Dropping seeds and growing knowledge

When entering Gleeson Library, you may notice the small garden to the left of the entrance, vibrant and lush with a variety of different plants and flowers. Arugula, marigolds, and calendula plants are growing there this spring season under the care and collaboration of urban agriculture students and the USF seed library, a student effort that’s tucked away on the first floor of Gleeson behind Thacher Gallery.  

The seed library is an ongoing project that was established in 2014 by librarians Debbie Benrubi, Carol Spector, and David Silver, an associate professor and director of USF’s environmental studies program. The seeds all come in small packets, labeled with information about their common name, where they originated from, and how easy or hard it is to grow and harvest the seeds. 

Along with perfectly alphabetized seeds that are tucked away in drawers, the library houses zines related to different environmental issues that are up for grabs. The library also provides a selection of agricultural texts and academic resources, all available to check out or to read by a library window, complete with nursery pots sitting pretty on the windowsill. 

This is a free resource for any USF community member to use and contribute to. Students are encouraged to take a packet of seeds from the selection, plant them, and harvest the new seeds to be donated back to the library’s collection. The library’s seeds are sourced from various places, such as Truelove Seeds, a farm-based seed company located in Philadelphia; Johnny’s seeds, a Maine-based company dedicated to distributing organic seeds to families and small-scale farms; and from the USF community garden.

The seed library’s goal is to promote knowledge of where our food comes from, how it’s grown, and how to grow it ourselves. “It’s an act of revolutionary love for the community,” said Maya Visconte, a second-year environmental studies major who runs the seed library. “Life should not be privatized in that sort of way.” She explained that the accessibility to free, organic seeds is crucial to promoting seed sovereignty — a farmer’s right to breed and exchange open source seeds that are not patented, genetically modified, owned, or controlled by emerging seed giants.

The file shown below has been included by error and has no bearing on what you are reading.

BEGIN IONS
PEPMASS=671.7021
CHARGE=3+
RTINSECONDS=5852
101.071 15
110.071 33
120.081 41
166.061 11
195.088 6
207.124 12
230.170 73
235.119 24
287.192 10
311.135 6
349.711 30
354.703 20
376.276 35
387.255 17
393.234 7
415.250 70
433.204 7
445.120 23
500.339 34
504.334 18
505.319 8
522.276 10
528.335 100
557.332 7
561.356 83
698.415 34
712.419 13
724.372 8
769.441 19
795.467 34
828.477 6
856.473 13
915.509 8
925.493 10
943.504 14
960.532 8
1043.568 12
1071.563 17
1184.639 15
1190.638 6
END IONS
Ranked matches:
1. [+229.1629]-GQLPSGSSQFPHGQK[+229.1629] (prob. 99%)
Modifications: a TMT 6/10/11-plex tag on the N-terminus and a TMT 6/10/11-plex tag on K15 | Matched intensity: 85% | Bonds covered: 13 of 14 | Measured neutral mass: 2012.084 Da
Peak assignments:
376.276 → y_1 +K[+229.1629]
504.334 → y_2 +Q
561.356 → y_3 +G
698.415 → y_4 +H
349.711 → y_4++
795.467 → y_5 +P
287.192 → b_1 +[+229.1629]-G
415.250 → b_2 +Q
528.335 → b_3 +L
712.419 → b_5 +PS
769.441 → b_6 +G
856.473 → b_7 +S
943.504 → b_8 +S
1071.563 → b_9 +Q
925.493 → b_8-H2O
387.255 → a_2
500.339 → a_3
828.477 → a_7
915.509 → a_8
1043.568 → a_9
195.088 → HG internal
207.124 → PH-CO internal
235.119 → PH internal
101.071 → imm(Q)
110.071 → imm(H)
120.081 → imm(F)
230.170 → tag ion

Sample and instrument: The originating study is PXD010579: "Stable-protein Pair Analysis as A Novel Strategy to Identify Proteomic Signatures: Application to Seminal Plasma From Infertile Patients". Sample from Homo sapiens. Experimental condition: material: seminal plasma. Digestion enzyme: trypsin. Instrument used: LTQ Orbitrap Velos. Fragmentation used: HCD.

Seed sovereignty is an environmental issue that, despite its importance, is not usually tied into the overarching climate effort. As stated in “Sowing Seeds: Seed Sovereignty,” one of the zines that Visconte created for the library, major companies with roots in war chemicals patent and modify seeds, feeding into the dominant industrial agricultural system. This has resulted in a 75% decrease in seed varieties since the beginning of the 20th century, which is an issue since all different types of seeds are needed to maintain biodiversity and sustain food systems. 

The largest seed company in the world is Monsanto, a U.S.-based company which accounts for 23% of the global proprietary seed market. They are one of the nine companies that manufactured Agent Orange during the Vietnam war, which killed over 200,000 Vietnamese citizens and left 2 million more suffering from illnesses related to its exposure. 

Almost all of the four major companies that run the seed industry have the same narrative. They’ve taken their manufacturing infrastructure from involvement with past wars, and have redirected it to dominating the seed market by privatizing their seeds and knowledge. This monopoly prevents smaller-scale farmers from maintaining their craft and livelihood, as seeds from these companies come at a higher premium, making them inaccessible to many of these farmers due to their high cost.

Being one of the few seed libraries in all of San Francisco, the seed library’s existence relies on community members interacting with and using the resources it provides. According to Spector, the reason seed libraries exist is to bridge the gap between the community and the greater climate effort, so that more people can get involved in combating climate issues. “It’s a baby step in approaching and addressing these issues, but it’s still a step towards understanding them,” Spector said. 

With Earth Day around the corner, it’s an appropriate time to consider climate issues — such as seed endangerment — as problems that we could help solve. A great way to start is by getting into the seed exchange here on campus. Visit the library and take a packet of seeds, fill out a borrower’s log, and get to growing! Once your plant has regenerated another set of seeds, donate them back to the library. 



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